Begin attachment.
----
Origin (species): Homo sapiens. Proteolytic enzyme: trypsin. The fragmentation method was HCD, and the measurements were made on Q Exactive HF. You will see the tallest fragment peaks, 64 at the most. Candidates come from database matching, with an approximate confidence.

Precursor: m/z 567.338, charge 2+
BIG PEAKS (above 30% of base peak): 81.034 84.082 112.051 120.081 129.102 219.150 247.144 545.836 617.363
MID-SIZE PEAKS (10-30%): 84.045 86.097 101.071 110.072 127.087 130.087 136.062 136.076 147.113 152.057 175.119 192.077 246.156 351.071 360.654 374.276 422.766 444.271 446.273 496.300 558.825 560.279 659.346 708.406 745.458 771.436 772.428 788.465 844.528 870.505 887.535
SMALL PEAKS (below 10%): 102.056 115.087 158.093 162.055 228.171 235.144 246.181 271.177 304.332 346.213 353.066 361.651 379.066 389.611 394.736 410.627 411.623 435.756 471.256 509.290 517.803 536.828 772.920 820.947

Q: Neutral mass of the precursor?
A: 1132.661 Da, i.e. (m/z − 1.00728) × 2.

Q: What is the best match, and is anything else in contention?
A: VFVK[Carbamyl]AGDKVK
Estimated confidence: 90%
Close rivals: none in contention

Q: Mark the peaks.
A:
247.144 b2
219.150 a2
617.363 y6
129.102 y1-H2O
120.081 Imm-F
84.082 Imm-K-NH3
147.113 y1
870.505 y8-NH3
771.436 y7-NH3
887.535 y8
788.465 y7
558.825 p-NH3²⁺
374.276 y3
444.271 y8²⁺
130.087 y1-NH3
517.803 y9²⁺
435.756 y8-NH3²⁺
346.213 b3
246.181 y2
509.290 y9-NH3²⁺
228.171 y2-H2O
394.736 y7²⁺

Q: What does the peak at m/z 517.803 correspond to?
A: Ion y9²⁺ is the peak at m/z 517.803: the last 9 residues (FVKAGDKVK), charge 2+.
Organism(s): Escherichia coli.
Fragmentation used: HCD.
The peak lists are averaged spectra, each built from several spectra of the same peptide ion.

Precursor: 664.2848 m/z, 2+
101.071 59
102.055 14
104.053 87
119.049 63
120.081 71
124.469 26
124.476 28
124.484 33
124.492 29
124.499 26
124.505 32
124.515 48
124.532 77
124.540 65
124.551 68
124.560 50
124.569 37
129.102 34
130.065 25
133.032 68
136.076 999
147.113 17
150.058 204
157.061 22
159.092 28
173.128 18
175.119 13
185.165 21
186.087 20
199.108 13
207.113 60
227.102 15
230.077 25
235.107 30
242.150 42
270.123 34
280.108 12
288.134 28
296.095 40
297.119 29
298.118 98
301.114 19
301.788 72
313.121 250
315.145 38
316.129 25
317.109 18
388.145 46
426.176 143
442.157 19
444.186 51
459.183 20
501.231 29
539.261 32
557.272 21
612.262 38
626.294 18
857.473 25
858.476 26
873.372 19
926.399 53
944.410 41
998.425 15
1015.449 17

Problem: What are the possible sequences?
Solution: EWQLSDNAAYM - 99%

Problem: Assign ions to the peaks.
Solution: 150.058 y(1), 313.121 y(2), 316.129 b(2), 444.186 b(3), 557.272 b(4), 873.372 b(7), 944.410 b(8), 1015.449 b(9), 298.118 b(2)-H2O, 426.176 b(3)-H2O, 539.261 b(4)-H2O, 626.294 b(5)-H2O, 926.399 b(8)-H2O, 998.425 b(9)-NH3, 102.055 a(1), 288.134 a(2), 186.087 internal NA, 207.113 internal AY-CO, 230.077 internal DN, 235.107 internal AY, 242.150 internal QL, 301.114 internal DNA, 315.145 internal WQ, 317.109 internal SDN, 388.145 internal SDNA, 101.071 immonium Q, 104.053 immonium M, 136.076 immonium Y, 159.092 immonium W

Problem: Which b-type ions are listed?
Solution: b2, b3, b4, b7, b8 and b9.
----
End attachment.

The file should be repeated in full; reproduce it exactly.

Origin (species): Homo sapiens. Proteolytic enzyme: trypsin. The fragmentation method was HCD, and the measurements were made on Q Exactive HF. You will see the tallest fragment peaks, 64 at the most. Candidates come from database matching, with an approximate confidence.

Precursor: m/z 567.338, charge 2+
BIG PEAKS (above 30% of base peak): 81.034 84.082 112.051 120.081 129.102 219.150 247.144 545.836 617.363
MID-SIZE PEAKS (10-30%): 84.045 86.097 101.071 110.072 127.087 130.087 136.062 136.076 147.113 152.057 175.119 192.077 246.156 351.071 360.654 374.276 422.766 444.271 446.273 496.300 558.825 560.279 659.346 708.406 745.458 771.436 772.428 788.465 844.528 870.505 887.535
SMALL PEAKS (below 10%): 102.056 115.087 158.093 162.055 228.171 235.144 246.181 271.177 304.332 346.213 353.066 361.651 379.066 389.611 394.736 410.627 411.623 435.756 471.256 509.290 517.803 536.828 772.920 820.947

Q: Neutral mass of the precursor?
A: 1132.661 Da, i.e. (m/z − 1.00728) × 2.

Q: What is the best match, and is anything else in contention?
A: VFVK[Carbamyl]AGDKVK
Estimated confidence: 90%
Close rivals: none in contention

Q: Mark the peaks.
A:
247.144 b2
219.150 a2
617.363 y6
129.102 y1-H2O
120.081 Imm-F
84.082 Imm-K-NH3
147.113 y1
870.505 y8-NH3
771.436 y7-NH3
887.535 y8
788.465 y7
558.825 p-NH3²⁺
374.276 y3
444.271 y8²⁺
130.087 y1-NH3
517.803 y9²⁺
435.756 y8-NH3²⁺
346.213 b3
246.181 y2
509.290 y9-NH3²⁺
228.171 y2-H2O
394.736 y7²⁺

Q: What does the peak at m/z 517.803 correspond to?
A: Ion y9²⁺ is the peak at m/z 517.803: the last 9 residues (FVKAGDKVK), charge 2+.
Organism(s): Escherichia coli.
Fragmentation used: HCD.
The peak lists are averaged spectra, each built from several spectra of the same peptide ion.

Precursor: 664.2848 m/z, 2+
101.071 59
102.055 14
104.053 87
119.049 63
120.081 71
124.469 26
124.476 28
124.484 33
124.492 29
124.499 26
124.505 32
124.515 48
124.532 77
124.540 65
124.551 68
124.560 50
124.569 37
129.102 34
130.065 25
133.032 68
136.076 999
147.113 17
150.058 204
157.061 22
159.092 28
173.128 18
175.119 13
185.165 21
186.087 20
199.108 13
207.113 60
227.102 15
230.077 25
235.107 30
242.150 42
270.123 34
280.108 12
288.134 28
296.095 40
297.119 29
298.118 98
301.114 19
301.788 72
313.121 250
315.145 38
316.129 25
317.109 18
388.145 46
426.176 143
442.157 19
444.186 51
459.183 20
501.231 29
539.261 32
557.272 21
612.262 38
626.294 18
857.473 25
858.476 26
873.372 19
926.399 53
944.410 41
998.425 15
1015.449 17

Problem: What are the possible sequences?
Solution: EWQLSDNAAYM - 99%

Problem: Assign ions to the peaks.
Solution: 150.058 y(1), 313.121 y(2), 316.129 b(2), 444.186 b(3), 557.272 b(4), 873.372 b(7), 944.410 b(8), 1015.449 b(9), 298.118 b(2)-H2O, 426.176 b(3)-H2O, 539.261 b(4)-H2O, 626.294 b(5)-H2O, 926.399 b(8)-H2O, 998.425 b(9)-NH3, 102.055 a(1), 288.134 a(2), 186.087 internal NA, 207.113 internal AY-CO, 230.077 internal DN, 235.107 internal AY, 242.150 internal QL, 301.114 internal DNA, 315.145 internal WQ, 317.109 internal SDN, 388.145 internal SDNA, 101.071 immonium Q, 104.053 immonium M, 136.076 immonium Y, 159.092 immonium W

Problem: Which b-type ions are listed?
Solution: b2, b3, b4, b7, b8 and b9.